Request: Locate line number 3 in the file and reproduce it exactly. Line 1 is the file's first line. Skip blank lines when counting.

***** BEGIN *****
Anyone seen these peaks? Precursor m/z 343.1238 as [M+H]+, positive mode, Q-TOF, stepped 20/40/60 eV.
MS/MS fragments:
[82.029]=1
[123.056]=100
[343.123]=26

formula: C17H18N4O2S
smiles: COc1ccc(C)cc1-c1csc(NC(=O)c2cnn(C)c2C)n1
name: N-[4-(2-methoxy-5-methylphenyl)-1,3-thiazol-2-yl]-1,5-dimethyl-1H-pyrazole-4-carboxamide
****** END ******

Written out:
[82.029]=1